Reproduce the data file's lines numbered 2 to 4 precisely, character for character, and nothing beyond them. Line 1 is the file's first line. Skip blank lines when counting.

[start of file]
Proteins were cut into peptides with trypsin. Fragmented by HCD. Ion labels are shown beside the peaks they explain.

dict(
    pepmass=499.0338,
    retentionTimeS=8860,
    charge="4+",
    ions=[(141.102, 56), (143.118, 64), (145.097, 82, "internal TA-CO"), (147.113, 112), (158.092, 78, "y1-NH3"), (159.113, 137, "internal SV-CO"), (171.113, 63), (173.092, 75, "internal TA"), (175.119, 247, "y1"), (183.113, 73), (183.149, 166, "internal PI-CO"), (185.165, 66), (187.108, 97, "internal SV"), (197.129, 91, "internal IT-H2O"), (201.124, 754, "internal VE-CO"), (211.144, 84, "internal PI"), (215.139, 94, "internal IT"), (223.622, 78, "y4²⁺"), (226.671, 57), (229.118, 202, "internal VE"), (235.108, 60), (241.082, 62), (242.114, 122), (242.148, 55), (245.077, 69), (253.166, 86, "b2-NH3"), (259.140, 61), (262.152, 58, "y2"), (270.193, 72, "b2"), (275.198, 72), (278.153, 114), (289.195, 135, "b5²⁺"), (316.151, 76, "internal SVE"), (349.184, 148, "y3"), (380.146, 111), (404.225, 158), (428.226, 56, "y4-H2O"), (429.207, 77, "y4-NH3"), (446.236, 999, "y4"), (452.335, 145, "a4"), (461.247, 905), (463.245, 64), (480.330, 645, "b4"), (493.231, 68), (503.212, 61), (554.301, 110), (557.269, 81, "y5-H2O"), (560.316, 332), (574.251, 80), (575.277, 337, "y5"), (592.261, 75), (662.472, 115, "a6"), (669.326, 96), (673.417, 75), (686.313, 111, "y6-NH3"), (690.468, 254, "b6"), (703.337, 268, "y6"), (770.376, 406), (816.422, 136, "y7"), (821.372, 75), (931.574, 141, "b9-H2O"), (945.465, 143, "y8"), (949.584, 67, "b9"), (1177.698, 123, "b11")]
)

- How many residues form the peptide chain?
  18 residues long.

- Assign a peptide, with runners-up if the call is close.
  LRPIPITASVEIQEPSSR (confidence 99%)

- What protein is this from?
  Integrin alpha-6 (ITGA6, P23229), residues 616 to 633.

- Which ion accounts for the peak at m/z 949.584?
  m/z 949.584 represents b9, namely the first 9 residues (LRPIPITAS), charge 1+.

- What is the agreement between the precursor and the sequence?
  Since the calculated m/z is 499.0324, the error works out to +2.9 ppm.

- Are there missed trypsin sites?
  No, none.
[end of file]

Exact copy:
dict(
    pepmass=499.0338,
    retentionTimeS=8860,